Tourists used to come to L.A. for two reasons: Hollywood and Disneyland. But after a decade of riot, earthquakes, O.J., and exurbanization, cutesy old Disneyland just doesn't cut it anymore. Now travelers prefer a more postmodern destination: the Universal Studios theme park. Instead of enduring cheerful pirates and Mickey Mouse, you get a shark attack, a giant-ape attack, a deadly earthquake, and, in the new Jurassic Park ride, a rampaging T. rex. Universal, like L.A., is one exciting disaster after another. (In our family, we call it the Jewish Disneyland.) For the squeamish, there's a nonviolent Back to the Future ride; for the young ones, there's a section called Totally Nickelodeon. Universal Studios is in Universal City, an incorporated enclave within the city of Los Angeles, and there's no reason ever to leave. Besides the amusement park and the working studio, there are two well-run hotels, the Universal City Hilton and the Sheraton Universal, and the kitschy but weirdly satisfying Universal CityWalk, a simulacrum of a "typical" L.A. strip filled with scores of stores and famous chain restaurants like Hard Rock Cafe, Wolfgang Puck's California Pizza, and Tony Roma's.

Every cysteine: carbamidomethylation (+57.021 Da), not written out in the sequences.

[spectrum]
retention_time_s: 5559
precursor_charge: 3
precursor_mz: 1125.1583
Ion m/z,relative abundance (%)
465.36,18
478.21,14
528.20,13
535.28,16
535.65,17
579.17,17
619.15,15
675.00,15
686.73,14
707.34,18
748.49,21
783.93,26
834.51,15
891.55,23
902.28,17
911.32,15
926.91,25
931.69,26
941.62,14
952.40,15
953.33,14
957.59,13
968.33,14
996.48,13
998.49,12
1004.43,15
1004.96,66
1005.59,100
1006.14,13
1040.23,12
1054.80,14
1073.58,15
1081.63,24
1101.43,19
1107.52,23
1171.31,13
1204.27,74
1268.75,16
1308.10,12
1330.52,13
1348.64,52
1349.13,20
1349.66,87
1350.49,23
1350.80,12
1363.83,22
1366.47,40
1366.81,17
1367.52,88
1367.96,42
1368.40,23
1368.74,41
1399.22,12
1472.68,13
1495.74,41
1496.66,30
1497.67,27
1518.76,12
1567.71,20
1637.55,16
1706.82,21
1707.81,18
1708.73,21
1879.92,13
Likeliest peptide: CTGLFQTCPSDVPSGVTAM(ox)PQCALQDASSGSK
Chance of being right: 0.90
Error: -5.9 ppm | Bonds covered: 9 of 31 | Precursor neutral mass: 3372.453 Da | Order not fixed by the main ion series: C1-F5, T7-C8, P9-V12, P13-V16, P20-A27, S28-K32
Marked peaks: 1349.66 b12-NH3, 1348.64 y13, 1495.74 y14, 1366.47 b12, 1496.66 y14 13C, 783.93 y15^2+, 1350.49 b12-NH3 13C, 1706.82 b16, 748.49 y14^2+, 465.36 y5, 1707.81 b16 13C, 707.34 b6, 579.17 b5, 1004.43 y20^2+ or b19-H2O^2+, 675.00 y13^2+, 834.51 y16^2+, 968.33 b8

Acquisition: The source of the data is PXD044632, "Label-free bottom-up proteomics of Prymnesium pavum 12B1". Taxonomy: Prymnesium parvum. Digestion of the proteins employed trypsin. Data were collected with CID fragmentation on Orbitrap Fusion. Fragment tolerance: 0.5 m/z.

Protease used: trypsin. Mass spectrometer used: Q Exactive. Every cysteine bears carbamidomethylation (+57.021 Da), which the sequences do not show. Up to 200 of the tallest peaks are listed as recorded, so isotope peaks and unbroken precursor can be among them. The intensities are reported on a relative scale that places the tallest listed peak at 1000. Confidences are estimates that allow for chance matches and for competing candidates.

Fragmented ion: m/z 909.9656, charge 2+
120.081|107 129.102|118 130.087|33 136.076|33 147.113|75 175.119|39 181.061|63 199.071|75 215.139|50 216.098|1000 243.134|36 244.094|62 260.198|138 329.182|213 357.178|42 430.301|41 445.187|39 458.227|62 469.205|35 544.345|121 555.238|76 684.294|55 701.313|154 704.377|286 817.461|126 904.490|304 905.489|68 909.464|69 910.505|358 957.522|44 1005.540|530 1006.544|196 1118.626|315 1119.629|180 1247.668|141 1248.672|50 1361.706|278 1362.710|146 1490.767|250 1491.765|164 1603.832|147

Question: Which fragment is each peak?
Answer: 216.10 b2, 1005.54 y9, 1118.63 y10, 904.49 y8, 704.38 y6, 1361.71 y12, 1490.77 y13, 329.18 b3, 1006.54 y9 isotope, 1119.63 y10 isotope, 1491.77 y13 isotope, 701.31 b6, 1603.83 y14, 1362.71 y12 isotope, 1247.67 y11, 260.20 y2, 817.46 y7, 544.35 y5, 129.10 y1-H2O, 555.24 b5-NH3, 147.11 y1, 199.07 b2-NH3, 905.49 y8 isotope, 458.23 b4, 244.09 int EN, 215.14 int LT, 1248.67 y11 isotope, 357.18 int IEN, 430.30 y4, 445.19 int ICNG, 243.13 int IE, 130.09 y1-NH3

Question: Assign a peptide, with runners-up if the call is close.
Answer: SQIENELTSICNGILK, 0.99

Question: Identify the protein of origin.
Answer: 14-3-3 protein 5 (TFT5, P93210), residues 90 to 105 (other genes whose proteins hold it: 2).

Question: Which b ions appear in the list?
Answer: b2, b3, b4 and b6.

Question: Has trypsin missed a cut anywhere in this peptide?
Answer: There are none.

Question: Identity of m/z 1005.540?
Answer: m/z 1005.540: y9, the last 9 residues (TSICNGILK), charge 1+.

Details Universal Studios Hollywood, 818-622-3801 (day ticket is $41 for adults, $31 for kids ages 3 to 11); Universal City Hilton & Towers, 818-506-2500 (rooms start at $145); Sheraton Universal, 818-980-1212 (rooms start at $139).